Modeling the Probability for Proton DecayThe experimental search for proton decay was undertaken because of the implications of the grand unification theories. The lower bound for the lifetime is now projected to be on the order of t = 10^{33} years. The probability for observing a proton decay can be estimated from the nature of particle decay and the application of Poisson statistics.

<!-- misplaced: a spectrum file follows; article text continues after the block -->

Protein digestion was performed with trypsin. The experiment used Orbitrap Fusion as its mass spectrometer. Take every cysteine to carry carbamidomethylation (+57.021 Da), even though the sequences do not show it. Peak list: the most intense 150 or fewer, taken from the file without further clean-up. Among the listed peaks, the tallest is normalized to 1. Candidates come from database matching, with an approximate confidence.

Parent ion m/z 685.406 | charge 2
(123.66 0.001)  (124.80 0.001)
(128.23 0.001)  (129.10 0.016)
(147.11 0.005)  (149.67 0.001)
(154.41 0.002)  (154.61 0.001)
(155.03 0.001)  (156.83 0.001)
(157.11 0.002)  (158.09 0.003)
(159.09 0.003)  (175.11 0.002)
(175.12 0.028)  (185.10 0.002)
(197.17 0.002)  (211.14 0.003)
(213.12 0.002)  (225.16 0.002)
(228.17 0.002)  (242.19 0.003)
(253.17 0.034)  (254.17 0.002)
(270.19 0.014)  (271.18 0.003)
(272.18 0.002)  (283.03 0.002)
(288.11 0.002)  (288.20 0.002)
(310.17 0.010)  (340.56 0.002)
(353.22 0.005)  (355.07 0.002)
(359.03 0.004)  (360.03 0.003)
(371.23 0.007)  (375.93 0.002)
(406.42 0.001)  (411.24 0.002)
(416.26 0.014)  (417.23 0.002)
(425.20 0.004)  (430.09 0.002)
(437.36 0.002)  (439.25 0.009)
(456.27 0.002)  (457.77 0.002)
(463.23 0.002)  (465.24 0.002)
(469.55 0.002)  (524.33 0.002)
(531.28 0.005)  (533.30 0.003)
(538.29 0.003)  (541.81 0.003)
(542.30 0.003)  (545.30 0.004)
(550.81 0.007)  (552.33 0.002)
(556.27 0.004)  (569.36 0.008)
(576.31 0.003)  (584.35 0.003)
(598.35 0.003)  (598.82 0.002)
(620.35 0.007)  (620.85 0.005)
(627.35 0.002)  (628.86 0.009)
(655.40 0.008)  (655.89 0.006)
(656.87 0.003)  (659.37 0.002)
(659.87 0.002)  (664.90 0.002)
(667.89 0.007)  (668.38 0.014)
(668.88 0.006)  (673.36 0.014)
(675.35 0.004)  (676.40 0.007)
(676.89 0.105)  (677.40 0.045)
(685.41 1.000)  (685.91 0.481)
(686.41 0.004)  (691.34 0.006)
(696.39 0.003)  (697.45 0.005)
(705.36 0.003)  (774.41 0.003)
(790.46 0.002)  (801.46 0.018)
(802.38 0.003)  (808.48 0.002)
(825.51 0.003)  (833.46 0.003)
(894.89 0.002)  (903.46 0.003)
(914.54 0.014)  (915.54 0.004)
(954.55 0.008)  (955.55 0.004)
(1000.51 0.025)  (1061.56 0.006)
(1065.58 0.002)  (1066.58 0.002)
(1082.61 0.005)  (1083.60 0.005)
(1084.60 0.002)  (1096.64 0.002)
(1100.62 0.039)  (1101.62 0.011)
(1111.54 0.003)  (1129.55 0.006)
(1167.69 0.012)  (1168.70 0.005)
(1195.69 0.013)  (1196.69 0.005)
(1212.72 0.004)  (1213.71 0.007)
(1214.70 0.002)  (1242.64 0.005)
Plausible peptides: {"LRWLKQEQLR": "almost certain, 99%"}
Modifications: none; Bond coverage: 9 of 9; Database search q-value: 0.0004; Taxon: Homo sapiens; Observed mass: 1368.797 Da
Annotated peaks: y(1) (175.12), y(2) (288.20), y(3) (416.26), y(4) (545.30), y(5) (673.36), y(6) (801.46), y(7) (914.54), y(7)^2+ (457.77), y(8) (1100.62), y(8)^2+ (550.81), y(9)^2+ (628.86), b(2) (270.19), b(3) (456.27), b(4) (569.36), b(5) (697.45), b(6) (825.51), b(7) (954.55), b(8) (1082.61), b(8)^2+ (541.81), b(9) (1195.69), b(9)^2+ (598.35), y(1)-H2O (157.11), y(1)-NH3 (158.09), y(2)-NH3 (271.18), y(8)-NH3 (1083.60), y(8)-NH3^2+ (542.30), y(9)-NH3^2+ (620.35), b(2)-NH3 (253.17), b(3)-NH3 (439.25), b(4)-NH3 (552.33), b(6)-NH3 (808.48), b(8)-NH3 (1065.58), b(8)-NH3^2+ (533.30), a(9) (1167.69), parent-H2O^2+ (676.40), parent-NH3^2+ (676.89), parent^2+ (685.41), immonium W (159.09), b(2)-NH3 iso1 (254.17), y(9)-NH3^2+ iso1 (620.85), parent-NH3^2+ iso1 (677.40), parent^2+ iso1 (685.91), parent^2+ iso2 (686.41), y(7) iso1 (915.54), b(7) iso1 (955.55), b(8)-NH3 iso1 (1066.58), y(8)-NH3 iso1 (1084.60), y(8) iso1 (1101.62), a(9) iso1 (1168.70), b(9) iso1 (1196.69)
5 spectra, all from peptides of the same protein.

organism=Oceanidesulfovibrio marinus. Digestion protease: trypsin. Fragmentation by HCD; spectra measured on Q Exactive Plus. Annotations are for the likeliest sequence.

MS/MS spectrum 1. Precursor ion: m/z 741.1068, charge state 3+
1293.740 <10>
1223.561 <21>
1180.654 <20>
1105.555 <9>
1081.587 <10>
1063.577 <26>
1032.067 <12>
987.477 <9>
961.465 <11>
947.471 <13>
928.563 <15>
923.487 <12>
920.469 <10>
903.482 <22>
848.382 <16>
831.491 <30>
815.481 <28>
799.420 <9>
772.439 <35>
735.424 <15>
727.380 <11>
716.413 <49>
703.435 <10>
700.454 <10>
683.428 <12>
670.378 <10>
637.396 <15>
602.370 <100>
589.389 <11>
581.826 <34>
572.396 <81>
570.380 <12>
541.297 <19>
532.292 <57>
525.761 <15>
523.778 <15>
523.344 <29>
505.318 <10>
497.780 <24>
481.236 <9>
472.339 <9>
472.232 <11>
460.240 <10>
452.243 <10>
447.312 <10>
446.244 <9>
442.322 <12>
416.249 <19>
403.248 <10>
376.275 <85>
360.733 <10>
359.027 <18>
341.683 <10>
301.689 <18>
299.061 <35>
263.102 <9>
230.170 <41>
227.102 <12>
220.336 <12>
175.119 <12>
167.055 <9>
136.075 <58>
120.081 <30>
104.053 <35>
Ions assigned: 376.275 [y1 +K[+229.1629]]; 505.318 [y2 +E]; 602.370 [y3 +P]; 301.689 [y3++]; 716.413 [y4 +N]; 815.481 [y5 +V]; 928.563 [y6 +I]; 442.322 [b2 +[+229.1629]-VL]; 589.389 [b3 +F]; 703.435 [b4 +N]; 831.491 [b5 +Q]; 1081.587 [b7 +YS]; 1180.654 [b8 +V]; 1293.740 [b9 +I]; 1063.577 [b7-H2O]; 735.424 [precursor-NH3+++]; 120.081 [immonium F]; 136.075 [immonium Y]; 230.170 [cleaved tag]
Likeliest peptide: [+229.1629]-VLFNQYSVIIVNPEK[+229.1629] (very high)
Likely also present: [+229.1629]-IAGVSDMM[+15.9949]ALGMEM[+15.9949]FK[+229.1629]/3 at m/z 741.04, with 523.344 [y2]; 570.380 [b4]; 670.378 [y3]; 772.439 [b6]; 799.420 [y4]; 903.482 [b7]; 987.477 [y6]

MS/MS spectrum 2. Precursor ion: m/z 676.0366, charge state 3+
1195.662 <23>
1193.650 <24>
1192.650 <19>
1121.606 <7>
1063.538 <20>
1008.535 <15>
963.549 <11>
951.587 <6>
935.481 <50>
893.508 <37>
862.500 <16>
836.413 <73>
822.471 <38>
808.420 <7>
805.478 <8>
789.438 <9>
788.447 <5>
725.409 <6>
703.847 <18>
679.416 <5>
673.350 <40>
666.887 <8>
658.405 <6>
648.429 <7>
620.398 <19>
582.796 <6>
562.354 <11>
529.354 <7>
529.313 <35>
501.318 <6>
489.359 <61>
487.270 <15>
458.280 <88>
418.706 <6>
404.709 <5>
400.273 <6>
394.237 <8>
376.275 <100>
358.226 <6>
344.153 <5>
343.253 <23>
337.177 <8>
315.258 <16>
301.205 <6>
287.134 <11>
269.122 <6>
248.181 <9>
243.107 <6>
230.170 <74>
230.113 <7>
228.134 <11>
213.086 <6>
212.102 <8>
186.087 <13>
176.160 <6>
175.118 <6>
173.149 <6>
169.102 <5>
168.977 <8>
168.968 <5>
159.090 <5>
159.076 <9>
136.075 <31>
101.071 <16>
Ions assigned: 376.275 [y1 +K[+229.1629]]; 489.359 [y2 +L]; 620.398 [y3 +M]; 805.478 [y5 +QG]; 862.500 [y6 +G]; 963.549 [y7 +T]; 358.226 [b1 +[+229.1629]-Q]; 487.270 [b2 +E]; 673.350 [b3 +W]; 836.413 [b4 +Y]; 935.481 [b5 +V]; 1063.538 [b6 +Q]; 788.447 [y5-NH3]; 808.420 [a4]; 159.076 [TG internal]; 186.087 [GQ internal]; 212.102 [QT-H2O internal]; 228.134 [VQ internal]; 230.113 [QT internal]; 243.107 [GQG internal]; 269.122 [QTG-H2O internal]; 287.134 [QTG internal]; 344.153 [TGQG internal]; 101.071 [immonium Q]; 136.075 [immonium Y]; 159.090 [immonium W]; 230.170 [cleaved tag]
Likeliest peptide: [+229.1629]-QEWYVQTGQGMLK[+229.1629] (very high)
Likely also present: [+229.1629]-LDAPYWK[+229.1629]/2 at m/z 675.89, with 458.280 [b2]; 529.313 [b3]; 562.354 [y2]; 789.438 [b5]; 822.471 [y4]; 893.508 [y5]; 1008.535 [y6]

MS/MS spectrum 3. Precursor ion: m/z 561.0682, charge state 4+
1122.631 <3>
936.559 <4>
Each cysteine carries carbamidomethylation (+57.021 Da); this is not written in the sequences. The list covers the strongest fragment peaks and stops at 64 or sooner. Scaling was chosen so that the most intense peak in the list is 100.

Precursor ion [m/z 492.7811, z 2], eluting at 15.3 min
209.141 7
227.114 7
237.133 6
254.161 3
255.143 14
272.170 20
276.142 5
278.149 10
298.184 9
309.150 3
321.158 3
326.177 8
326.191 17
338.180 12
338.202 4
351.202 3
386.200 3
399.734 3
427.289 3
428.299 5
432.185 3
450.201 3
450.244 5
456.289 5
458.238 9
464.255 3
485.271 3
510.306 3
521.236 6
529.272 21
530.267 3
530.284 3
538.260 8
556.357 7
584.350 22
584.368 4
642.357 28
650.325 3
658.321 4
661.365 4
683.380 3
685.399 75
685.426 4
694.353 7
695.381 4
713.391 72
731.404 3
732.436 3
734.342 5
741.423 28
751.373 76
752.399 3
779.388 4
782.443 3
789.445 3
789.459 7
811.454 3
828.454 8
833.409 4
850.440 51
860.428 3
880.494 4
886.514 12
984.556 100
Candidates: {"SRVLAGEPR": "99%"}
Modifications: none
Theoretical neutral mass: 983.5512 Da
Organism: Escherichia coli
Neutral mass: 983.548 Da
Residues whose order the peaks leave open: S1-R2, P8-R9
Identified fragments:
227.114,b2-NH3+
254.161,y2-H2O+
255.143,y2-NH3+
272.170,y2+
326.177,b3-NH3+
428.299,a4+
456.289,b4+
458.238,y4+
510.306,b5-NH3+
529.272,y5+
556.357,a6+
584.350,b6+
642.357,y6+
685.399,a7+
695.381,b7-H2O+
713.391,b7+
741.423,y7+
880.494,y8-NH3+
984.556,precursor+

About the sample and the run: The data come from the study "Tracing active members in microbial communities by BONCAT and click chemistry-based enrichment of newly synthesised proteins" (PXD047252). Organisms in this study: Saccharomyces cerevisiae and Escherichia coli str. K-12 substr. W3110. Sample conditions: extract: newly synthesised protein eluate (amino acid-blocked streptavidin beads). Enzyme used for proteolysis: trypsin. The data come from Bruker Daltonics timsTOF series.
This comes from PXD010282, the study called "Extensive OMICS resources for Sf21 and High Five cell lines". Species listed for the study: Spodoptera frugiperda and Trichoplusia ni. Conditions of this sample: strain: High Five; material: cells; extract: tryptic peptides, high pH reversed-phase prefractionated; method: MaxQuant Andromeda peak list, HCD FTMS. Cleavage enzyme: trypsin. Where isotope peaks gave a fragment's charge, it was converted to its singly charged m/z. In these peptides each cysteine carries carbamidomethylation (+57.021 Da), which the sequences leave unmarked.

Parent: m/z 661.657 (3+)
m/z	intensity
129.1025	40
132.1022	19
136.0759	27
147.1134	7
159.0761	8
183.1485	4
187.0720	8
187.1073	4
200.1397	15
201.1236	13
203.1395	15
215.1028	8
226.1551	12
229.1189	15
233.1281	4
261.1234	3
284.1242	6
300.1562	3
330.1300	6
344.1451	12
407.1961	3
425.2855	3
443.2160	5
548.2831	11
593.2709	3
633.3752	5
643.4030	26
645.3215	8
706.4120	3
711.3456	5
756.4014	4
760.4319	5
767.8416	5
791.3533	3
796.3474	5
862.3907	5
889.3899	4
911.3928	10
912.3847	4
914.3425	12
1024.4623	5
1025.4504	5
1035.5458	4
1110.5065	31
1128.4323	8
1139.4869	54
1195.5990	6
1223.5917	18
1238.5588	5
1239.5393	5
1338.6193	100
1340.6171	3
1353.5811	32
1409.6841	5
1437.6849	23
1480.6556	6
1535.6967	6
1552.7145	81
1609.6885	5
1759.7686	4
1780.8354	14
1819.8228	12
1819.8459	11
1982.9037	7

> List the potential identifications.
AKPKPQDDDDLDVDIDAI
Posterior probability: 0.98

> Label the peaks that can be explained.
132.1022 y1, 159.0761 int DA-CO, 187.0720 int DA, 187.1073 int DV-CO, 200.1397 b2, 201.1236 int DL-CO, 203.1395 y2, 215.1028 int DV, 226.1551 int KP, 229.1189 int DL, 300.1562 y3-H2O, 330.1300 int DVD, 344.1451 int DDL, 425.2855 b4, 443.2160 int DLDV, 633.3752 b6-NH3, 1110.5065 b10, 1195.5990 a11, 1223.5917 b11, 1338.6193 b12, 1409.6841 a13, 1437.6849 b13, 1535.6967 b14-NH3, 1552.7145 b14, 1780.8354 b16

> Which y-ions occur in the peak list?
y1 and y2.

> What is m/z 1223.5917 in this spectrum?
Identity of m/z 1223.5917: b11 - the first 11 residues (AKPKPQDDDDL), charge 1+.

The number of protons N can be modeled by the decay equation where l = 1/t = 10^{33}/ year is the probability that any given proton will decay in a year. Since the decay constant l is so small, the exponential can be represented by the first two terms of the exponential series. For a small sample, the observation of a proton decay is infinitesmal, but suppose we consider the volume of protons represented by the Super Kameokande neutrino detector in Japan. The number of protons in the detector volume is reported by Ed Kearns of Boston University to be 7.5 x 10^{33} protons. For one year of observation, the number of expected proton decays is then About 40% of the area around the detector tank is covered by photodetector tubes, and if we take that to be the nominal efficiency of detection, we expect about three observations of proton decay events per year based on a 10^{33} year lifetime. So far, no convincing proton decay events have been seen. Poisson statistics provides a convenient means for assessing the implications of the absence of these observations. If we presume that a = 3 observed decays per year is the mean, then the Poisson distribution function tells us that the probability for zero observations of a decay is This low probability for a null result suggests that the proposed lifetime of 10^{33} years is too short. While this is not a realistic assessment of the probability of observations because there are a number of possible pathways for decay, it serves to illustrate in principle how even a nonobservation can be used to refine a proposed lifetime. 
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